Most observers will add additional information in code sequences, often in brackets, e.g. the time of certain events, descriptions of phenomena which have no eaufort Code (the international symbols may be used), number of discharges in a thunderstorm, types of cloud present, etc. Curly brackets are used to indicate sunrise } and sunset {, e.g. RR } c = continuous heavy rain before sunrise, followed by cloudy dry weather after sunrise

Cloud cover and types of cloud are also embedded in the Beaufort Code strings, inside square brackets, e.g. [50Cu(con)], which would indicate a cover of 50% Cumulus congestus.

There is a separate download available covering cloud codes.


The details of thunderstorms are included inside a double set of backslashes, e.g.
\\[0130-0215][33cc25cg]\\ which means the storm lasted from 0130 to 0215 GMT/UTC and consisted of 33 inter-cloud discharges (usually appearing as sheet lightning, especially at night) and 25 cloud to ground (or vice-versa) discharges.


Snow lying (over 50% ground cover) at any point in the day is indicated by the usual Beaufort letters, plus a double superscripted asterisk, e.g.

The average snow depth is indicated inside square brackets using centimetres or millimetres


Fronts are indicated by a double set of capital letters:

WF - warm front

CF - cold front

OF - occluded front

SF - stationary front

which are colour coded with the F subscripted in downloaded excel spreadsheets, but not in queries running from the website, which simply return two capital letters.
« Last Edit: September 15, 2016, 10:27:39 pm by DJ_59 »

Janet Jaguar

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Re: Weather Code Charts
« Reply #1 on: October 14, 2012, 06:14:41 pm »
The ships' logbooks (original books that stayed with the ship, not necessarily the monthly copies sent home) all had a shortened list of possible weather codes to be used by the log keepers, as well as a clearly definition of wind force.  US logbooks had a list of cloud symbols, and RN logbooks had definitions of fog intensity.  Those printed charts are shown below.  It is noted that some log keepers knew and used the expanded list given above.

Various US log instructions can be read in whole at these links.  I have also embedded some of the specifics below.

US Navy 1879
US Coast and Geodetic Survey Ship Logs 1922:,%201922/IMG_7868_0.jpg,%201922/IMG_7868_1.jpg,%201922/IMG_7869_0.jpg,%201922/IMG_7869_1.jpg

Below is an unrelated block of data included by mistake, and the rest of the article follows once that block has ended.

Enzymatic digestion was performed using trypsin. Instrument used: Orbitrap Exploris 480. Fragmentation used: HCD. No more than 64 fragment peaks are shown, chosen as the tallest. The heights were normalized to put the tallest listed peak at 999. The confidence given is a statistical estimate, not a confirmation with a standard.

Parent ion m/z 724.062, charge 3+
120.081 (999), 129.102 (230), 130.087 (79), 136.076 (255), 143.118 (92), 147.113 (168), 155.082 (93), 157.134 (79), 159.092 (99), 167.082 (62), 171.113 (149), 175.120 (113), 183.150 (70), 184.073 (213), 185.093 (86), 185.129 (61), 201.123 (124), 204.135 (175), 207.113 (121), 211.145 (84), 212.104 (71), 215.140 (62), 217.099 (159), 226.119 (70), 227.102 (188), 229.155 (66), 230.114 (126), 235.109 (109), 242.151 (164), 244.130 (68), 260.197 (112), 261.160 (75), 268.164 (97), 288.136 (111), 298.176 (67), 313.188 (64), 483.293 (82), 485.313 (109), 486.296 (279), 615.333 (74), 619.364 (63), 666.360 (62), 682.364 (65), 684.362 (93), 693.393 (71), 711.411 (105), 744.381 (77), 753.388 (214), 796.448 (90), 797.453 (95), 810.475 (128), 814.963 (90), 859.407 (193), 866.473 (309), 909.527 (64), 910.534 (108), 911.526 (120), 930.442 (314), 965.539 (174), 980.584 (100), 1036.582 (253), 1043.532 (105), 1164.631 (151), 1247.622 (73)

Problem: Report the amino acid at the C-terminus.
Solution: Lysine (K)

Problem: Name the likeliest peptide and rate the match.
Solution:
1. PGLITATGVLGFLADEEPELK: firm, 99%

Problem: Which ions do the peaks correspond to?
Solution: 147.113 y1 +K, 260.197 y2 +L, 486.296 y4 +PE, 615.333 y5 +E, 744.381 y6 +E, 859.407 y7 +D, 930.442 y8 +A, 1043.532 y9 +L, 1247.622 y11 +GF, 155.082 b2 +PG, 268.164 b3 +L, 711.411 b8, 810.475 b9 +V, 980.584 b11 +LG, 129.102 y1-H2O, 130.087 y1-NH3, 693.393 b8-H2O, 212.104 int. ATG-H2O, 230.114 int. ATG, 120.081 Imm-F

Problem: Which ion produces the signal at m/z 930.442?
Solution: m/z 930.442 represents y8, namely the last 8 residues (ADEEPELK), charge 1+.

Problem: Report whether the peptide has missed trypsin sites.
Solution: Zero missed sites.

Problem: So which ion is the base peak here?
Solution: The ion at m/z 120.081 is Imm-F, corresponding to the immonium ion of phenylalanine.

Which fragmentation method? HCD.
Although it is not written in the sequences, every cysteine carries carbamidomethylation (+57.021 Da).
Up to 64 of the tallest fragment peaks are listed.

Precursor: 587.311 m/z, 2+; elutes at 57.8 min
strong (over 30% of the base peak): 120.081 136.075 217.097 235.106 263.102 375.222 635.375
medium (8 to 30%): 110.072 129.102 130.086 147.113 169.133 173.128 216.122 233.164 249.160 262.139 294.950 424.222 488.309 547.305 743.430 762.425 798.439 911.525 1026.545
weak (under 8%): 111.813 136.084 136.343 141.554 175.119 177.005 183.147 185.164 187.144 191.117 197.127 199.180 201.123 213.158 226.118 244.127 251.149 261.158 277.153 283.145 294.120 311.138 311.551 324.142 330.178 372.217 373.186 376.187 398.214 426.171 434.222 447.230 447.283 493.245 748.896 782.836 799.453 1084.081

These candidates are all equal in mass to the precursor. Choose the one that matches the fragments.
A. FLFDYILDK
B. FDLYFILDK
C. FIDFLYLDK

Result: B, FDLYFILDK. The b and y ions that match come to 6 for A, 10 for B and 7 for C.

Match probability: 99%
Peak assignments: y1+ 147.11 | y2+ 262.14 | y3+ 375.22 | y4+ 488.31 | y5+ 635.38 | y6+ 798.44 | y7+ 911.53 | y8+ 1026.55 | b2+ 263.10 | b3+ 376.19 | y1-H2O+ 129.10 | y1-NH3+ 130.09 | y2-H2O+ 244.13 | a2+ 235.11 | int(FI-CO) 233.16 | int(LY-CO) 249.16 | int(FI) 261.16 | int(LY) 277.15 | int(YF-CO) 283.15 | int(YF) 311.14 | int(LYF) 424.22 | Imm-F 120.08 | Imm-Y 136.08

US Coast Guard 1942
US Navy 1947

US Navy Logbook c.1900:

See the full 3 pages of instructions in various US logbooks. 

US Navy Logbook c.1947:

See the full 3 pages of instructions in various US logbooks. 

Cloud symbols occupy almost a full column.  See them on the instruction page.

Royal Navy Logbook 1913:

See the original full page of Instructions in the RN logbooks.
« Last Edit: September 28, 2013, 03:12:19 pm by Janet Jaguar »

Janet Jaguar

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Re: Weather Code Charts
« Reply #2 on: December 31, 2012, 11:15:13 pm »
We did not include State of the Sea in our weather readings in Classic OW, because sea swells can be generated by storms a thousand miles away and only confuse the local weather.  But we are using them now in the New Old Weather and in Old Weather: Whaling, and a number of us like to know when the sea is being unusually rough.  Wonderful pictures of the state of the sea are shown in this document from the Met Office beginning at page 11.

These are the codes used to describe the State of the Sea in our log books:

US Navy Logs c. 1900

This chart from the US Navy instructions gives the State of the Sea, and also explains some of the misc. symbols we have seen in the logs from both navies.

US Navy Logs c. 1947

RN Logs c. 1915

A Modern Chart can be found at Sea Disturbance; it is much more detailed than what is in either of our navies instructions.

« Last Edit: December 28, 2015, 06:34:38 pm by Janet Jaguar »

Janet Jaguar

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Re: Weather Code Charts
« Reply #3 on: June 02, 2013, 12:43:28 pm »
We have found an article laying out the foundations of the Beaufort weather code system, going back to 1685.  Log keepers tended to standardize words so as to be understandable by anyone who was themselves a mariner.
British Naval Logbooks from the Late Seventeenth Century: New climatic information from old sources

« Last Edit: September 16, 2016, 04:59:29 pm by Caro »

Janet Jaguar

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Re: Weather Code Charts
« Reply #4 on: June 02, 2013, 11:33:47 pm »
And then there is this 1906 illustration of wind strength. ;D

« Last Edit: October 05, 2015, 08:41:10 pm by Janet Jaguar »